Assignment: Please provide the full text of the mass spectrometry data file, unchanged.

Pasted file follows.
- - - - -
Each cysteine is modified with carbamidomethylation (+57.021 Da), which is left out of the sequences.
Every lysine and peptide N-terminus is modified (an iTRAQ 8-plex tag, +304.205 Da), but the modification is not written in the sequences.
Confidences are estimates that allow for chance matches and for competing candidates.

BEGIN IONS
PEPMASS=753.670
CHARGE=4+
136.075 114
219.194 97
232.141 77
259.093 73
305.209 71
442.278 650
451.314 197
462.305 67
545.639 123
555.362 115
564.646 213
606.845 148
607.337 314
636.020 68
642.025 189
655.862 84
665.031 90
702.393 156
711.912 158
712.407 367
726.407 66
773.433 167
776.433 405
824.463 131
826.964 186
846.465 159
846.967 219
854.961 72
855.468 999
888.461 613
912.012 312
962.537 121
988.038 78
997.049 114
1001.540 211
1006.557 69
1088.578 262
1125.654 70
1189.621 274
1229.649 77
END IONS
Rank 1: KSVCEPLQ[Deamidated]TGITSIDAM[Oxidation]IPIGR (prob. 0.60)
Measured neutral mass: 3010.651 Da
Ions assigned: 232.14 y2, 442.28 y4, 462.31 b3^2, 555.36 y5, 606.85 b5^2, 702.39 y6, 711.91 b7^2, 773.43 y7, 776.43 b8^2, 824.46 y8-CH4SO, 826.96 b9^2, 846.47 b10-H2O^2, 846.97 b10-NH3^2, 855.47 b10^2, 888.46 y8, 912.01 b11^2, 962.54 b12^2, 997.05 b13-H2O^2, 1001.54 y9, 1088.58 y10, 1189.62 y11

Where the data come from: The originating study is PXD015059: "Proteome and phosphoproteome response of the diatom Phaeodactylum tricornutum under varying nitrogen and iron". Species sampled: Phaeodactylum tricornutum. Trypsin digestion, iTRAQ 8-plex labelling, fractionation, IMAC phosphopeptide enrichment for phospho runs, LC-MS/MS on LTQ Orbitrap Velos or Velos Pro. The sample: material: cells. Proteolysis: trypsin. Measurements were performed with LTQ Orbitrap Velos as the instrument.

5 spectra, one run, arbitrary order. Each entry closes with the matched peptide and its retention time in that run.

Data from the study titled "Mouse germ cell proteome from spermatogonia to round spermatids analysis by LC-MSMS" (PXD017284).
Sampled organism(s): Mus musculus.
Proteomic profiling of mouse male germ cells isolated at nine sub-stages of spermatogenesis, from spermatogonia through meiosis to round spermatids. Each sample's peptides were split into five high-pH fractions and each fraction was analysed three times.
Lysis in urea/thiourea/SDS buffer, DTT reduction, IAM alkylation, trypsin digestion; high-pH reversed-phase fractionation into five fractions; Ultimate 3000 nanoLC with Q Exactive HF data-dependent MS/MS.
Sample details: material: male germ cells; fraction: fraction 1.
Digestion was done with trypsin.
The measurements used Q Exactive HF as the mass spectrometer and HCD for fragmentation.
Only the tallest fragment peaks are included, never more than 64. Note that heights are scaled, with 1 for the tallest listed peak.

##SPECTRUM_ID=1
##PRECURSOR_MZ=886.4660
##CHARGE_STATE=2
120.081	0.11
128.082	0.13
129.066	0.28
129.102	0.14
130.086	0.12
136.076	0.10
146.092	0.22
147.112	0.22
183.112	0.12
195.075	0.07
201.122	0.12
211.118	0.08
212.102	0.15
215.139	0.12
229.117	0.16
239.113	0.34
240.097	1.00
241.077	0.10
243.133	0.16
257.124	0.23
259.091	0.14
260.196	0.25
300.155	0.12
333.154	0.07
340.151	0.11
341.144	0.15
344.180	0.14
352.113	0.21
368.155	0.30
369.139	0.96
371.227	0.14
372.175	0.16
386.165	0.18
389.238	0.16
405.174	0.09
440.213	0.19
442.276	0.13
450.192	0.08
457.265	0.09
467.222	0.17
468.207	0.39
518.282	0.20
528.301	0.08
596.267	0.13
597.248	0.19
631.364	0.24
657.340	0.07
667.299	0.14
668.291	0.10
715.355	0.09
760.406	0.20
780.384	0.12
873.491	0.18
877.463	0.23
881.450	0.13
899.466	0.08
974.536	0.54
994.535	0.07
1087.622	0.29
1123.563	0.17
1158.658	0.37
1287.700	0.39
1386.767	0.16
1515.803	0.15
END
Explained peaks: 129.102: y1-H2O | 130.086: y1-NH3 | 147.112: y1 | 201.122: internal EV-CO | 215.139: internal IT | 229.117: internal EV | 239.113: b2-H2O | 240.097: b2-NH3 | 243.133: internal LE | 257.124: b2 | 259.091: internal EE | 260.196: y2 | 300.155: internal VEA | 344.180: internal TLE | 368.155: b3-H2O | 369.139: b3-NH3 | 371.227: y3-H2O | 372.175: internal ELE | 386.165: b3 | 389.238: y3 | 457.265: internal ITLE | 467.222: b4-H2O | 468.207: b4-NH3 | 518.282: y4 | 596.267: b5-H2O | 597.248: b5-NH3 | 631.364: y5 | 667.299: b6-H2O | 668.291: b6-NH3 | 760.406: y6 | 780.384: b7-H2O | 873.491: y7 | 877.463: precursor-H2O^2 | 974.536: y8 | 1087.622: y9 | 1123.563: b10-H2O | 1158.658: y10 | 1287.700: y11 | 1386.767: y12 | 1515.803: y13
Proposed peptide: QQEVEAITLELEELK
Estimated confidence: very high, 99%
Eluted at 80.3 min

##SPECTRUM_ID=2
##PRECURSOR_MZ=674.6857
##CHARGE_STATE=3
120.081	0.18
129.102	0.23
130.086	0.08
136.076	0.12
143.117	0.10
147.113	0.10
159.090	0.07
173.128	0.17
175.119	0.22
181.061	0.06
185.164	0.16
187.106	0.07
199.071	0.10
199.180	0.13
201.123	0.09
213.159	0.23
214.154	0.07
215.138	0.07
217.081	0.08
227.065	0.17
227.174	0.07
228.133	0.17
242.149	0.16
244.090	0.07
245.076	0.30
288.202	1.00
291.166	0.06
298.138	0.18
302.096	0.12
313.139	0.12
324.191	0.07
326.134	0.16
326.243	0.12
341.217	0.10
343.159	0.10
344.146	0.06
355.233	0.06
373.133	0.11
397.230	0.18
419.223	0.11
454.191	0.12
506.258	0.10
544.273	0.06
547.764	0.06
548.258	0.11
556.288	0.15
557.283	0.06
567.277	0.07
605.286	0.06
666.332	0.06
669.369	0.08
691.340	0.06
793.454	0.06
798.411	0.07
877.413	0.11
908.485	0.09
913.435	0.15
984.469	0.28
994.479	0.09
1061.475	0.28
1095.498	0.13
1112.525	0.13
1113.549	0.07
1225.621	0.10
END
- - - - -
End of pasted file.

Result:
Each cysteine is modified with carbamidomethylation (+57.021 Da), which is left out of the sequences.
Every lysine and peptide N-terminus is modified (an iTRAQ 8-plex tag, +304.205 Da), but the modification is not written in the sequences.
Confidences are estimates that allow for chance matches and for competing candidates.

BEGIN IONS
PEPMASS=753.670
CHARGE=4+
136.075 114
219.194 97
232.141 77
259.093 73
305.209 71
442.278 650
451.314 197
462.305 67
545.639 123
555.362 115
564.646 213
606.845 148
607.337 314
636.020 68
642.025 189
655.862 84
665.031 90
702.393 156
711.912 158
712.407 367
726.407 66
773.433 167
776.433 405
824.463 131
826.964 186
846.465 159
846.967 219
854.961 72
855.468 999
888.461 613
912.012 312
962.537 121
988.038 78
997.049 114
1001.540 211
1006.557 69
1088.578 262
1125.654 70
1189.621 274
1229.649 77
END IONS
Rank 1: KSVCEPLQ[Deamidated]TGITSIDAM[Oxidation]IPIGR (prob. 0.60)
Measured neutral mass: 3010.651 Da
Ions assigned: 232.14 y2, 442.28 y4, 462.31 b3^2, 555.36 y5, 606.85 b5^2, 702.39 y6, 711.91 b7^2, 773.43 y7, 776.43 b8^2, 824.46 y8-CH4SO, 826.96 b9^2, 846.47 b10-H2O^2, 846.97 b10-NH3^2, 855.47 b10^2, 888.46 y8, 912.01 b11^2, 962.54 b12^2, 997.05 b13-H2O^2, 1001.54 y9, 1088.58 y10, 1189.62 y11

Where the data come from: The originating study is PXD015059: "Proteome and phosphoproteome response of the diatom Phaeodactylum tricornutum under varying nitrogen and iron". Species sampled: Phaeodactylum tricornutum. Trypsin digestion, iTRAQ 8-plex labelling, fractionation, IMAC phosphopeptide enrichment for phospho runs, LC-MS/MS on LTQ Orbitrap Velos or Velos Pro. The sample: material: cells. Proteolysis: trypsin. Measurements were performed with LTQ Orbitrap Velos as the instrument.

5 spectra, one run, arbitrary order. Each entry closes with the matched peptide and its retention time in that run.

Data from the study titled "Mouse germ cell proteome from spermatogonia to round spermatids analysis by LC-MSMS" (PXD017284).
Sampled organism(s): Mus musculus.
Proteomic profiling of mouse male germ cells isolated at nine sub-stages of spermatogenesis, from spermatogonia through meiosis to round spermatids. Each sample's peptides were split into five high-pH fractions and each fraction was analysed three times.
Lysis in urea/thiourea/SDS buffer, DTT reduction, IAM alkylation, trypsin digestion; high-pH reversed-phase fractionation into five fractions; Ultimate 3000 nanoLC with Q Exactive HF data-dependent MS/MS.
Sample details: material: male germ cells; fraction: fraction 1.
Digestion was done with trypsin.
The measurements used Q Exactive HF as the mass spectrometer and HCD for fragmentation.
Only the tallest fragment peaks are included, never more than 64. Note that heights are scaled, with 1 for the tallest listed peak.

##SPECTRUM_ID=1
##PRECURSOR_MZ=886.4660
##CHARGE_STATE=2
120.081	0.11
128.082	0.13
129.066	0.28
129.102	0.14
130.086	0.12
136.076	0.10
146.092	0.22
147.112	0.22
183.112	0.12
195.075	0.07
201.122	0.12
211.118	0.08
212.102	0.15
215.139	0.12
229.117	0.16
239.113	0.34
240.097	1.00
241.077	0.10
243.133	0.16
257.124	0.23
259.091	0.14
260.196	0.25
300.155	0.12
333.154	0.07
340.151	0.11
341.144	0.15
344.180	0.14
352.113	0.21
368.155	0.30
369.139	0.96
371.227	0.14
372.175	0.16
386.165	0.18
389.238	0.16
405.174	0.09
440.213	0.19
442.276	0.13
450.192	0.08
457.265	0.09
467.222	0.17
468.207	0.39
518.282	0.20
528.301	0.08
596.267	0.13
597.248	0.19
631.364	0.24
657.340	0.07
667.299	0.14
668.291	0.10
715.355	0.09
760.406	0.20
780.384	0.12
873.491	0.18
877.463	0.23
881.450	0.13
899.466	0.08
974.536	0.54
994.535	0.07
1087.622	0.29
1123.563	0.17
1158.658	0.37
1287.700	0.39
1386.767	0.16
1515.803	0.15
END
Explained peaks: 129.102: y1-H2O | 130.086: y1-NH3 | 147.112: y1 | 201.122: internal EV-CO | 215.139: internal IT | 229.117: internal EV | 239.113: b2-H2O | 240.097: b2-NH3 | 243.133: internal LE | 257.124: b2 | 259.091: internal EE | 260.196: y2 | 300.155: internal VEA | 344.180: internal TLE | 368.155: b3-H2O | 369.139: b3-NH3 | 371.227: y3-H2O | 372.175: internal ELE | 386.165: b3 | 389.238: y3 | 457.265: internal ITLE | 467.222: b4-H2O | 468.207: b4-NH3 | 518.282: y4 | 596.267: b5-H2O | 597.248: b5-NH3 | 631.364: y5 | 667.299: b6-H2O | 668.291: b6-NH3 | 760.406: y6 | 780.384: b7-H2O | 873.491: y7 | 877.463: precursor-H2O^2 | 974.536: y8 | 1087.622: y9 | 1123.563: b10-H2O | 1158.658: y10 | 1287.700: y11 | 1386.767: y12 | 1515.803: y13
Proposed peptide: QQEVEAITLELEELK
Estimated confidence: very high, 99%
Eluted at 80.3 min

##SPECTRUM_ID=2
##PRECURSOR_MZ=674.6857
##CHARGE_STATE=3
120.081	0.18
129.102	0.23
130.086	0.08
136.076	0.12
143.117	0.10
147.113	0.10
159.090	0.07
173.128	0.17
175.119	0.22
181.061	0.06
185.164	0.16
187.106	0.07
199.071	0.10
199.180	0.13
201.123	0.09
213.159	0.23
214.154	0.07
215.138	0.07
217.081	0.08
227.065	0.17
227.174	0.07
228.133	0.17
242.149	0.16
244.090	0.07
245.076	0.30
288.202	1.00
291.166	0.06
298.138	0.18
302.096	0.12
313.139	0.12
324.191	0.07
326.134	0.16
326.243	0.12
341.217	0.10
343.159	0.10
344.146	0.06
355.233	0.06
373.133	0.11
397.230	0.18
419.223	0.11
454.191	0.12
506.258	0.10
544.273	0.06
547.764	0.06
548.258	0.11
556.288	0.15
557.283	0.06
567.277	0.07
605.286	0.06
666.332	0.06
669.369	0.08
691.340	0.06
793.454	0.06
798.411	0.07
877.413	0.11
908.485	0.09
913.435	0.15
984.469	0.28
994.479	0.09
1061.475	0.28
1095.498	0.13
1112.525	0.13
1113.549	0.07
1225.621	0.10
END